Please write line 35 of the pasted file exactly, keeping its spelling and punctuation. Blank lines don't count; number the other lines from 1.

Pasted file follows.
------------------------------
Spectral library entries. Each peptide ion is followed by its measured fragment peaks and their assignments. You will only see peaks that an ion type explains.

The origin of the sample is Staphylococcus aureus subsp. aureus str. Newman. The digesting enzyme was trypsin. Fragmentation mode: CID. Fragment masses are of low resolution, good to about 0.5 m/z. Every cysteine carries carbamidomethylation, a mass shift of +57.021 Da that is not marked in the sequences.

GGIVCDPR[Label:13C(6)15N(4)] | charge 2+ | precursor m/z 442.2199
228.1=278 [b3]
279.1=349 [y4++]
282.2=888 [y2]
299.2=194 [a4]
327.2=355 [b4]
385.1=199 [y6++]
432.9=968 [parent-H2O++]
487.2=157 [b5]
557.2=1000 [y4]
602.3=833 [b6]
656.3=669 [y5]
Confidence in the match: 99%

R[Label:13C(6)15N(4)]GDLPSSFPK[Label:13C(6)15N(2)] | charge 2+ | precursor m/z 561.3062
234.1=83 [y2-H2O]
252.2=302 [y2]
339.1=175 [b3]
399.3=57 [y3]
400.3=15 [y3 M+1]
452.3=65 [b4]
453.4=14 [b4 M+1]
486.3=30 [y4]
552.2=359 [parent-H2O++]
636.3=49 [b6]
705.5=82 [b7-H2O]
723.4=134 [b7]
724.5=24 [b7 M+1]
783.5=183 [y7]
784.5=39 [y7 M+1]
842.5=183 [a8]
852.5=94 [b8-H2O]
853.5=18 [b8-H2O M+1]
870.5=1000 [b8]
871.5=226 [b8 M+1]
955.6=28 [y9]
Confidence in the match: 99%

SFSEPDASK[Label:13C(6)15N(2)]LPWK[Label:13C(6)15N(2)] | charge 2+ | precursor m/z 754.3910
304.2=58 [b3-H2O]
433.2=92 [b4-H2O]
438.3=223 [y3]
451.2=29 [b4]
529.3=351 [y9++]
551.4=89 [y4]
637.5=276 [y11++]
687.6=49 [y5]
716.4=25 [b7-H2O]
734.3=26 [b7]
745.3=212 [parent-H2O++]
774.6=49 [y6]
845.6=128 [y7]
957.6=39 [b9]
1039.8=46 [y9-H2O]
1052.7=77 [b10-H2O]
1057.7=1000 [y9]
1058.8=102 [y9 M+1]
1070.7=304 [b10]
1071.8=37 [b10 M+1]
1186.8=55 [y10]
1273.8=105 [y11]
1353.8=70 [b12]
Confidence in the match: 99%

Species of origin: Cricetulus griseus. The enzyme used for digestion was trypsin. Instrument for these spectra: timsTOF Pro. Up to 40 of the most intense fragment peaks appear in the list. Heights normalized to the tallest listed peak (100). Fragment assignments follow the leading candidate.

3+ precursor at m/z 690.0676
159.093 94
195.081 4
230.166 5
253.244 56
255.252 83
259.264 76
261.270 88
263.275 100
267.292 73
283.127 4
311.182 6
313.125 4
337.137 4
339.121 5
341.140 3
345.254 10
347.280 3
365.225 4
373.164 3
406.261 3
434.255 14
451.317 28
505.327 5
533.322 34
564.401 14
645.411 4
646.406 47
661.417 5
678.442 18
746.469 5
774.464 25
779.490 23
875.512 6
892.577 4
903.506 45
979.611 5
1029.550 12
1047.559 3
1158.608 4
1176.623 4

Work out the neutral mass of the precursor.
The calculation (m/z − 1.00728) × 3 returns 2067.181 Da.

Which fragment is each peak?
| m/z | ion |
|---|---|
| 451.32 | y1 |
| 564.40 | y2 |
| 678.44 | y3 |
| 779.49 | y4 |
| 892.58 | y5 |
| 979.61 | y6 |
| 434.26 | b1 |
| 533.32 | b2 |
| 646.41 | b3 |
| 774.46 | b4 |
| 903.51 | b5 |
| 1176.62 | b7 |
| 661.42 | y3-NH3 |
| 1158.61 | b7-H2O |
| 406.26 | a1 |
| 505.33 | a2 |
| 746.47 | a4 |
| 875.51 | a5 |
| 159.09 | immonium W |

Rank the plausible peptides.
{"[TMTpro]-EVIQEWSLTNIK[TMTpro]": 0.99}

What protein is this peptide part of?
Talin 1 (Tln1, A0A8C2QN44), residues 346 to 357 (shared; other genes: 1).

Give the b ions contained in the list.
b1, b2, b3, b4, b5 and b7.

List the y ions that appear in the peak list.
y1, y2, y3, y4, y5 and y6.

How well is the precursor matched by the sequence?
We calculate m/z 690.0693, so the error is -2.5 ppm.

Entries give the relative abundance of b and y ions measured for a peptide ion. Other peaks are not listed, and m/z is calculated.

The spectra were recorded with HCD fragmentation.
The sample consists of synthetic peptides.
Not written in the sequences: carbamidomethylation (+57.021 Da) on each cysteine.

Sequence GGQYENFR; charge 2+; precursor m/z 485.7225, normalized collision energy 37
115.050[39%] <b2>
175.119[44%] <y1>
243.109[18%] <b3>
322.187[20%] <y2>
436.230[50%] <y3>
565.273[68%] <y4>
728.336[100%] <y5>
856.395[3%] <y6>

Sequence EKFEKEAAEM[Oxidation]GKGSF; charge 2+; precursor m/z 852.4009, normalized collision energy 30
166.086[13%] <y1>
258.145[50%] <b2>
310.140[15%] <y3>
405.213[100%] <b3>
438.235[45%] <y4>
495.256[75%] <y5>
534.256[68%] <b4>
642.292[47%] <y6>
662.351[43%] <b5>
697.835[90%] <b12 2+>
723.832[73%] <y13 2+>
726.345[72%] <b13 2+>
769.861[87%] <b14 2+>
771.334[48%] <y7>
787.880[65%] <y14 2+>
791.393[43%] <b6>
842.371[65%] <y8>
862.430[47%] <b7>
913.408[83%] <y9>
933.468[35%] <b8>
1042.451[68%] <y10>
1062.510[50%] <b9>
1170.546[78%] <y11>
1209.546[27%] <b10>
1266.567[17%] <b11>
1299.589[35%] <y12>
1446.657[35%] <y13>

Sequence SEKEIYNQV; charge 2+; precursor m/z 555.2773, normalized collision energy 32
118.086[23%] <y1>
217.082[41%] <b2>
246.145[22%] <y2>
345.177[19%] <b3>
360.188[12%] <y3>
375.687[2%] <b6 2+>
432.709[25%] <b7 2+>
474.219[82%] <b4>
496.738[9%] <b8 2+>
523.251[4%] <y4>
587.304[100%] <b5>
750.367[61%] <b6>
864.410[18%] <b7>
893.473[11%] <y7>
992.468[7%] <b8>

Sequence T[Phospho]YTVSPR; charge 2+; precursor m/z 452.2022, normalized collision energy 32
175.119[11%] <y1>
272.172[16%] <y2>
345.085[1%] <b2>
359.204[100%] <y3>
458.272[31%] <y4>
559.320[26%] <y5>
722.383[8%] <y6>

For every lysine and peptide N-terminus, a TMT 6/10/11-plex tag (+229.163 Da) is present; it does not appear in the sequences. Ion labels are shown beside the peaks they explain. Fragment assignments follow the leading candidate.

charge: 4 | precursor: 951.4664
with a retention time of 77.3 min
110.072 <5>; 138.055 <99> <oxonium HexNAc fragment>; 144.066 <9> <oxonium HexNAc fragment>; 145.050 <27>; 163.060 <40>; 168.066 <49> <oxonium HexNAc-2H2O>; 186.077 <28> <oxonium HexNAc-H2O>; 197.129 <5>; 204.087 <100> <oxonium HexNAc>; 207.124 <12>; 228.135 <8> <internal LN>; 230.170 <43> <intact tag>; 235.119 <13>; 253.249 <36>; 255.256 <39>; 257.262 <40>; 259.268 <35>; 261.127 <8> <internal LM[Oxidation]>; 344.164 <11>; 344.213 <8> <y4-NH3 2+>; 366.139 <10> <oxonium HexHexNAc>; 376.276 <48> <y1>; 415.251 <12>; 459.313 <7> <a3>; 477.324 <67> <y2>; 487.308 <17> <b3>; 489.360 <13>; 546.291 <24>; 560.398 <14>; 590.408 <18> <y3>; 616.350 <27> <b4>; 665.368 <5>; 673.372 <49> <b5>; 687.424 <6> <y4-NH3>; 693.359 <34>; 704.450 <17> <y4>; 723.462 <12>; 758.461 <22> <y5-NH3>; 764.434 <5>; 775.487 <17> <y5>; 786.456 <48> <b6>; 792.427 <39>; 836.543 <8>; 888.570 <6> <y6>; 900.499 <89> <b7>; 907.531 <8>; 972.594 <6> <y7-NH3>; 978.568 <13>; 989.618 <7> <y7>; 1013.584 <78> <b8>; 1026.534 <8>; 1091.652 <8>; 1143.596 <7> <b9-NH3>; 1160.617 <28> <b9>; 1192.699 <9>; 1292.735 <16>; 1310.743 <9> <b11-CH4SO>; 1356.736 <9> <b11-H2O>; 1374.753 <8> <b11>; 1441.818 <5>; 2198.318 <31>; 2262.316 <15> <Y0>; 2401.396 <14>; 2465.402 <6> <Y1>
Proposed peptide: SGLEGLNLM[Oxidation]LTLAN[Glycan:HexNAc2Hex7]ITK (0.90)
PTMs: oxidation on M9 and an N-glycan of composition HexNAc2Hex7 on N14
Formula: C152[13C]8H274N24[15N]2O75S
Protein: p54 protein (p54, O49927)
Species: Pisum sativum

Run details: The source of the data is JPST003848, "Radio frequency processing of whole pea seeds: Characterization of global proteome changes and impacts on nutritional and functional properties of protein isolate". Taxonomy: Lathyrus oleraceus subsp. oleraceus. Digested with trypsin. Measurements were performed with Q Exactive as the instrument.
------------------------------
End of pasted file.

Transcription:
870.5=1000 [b8]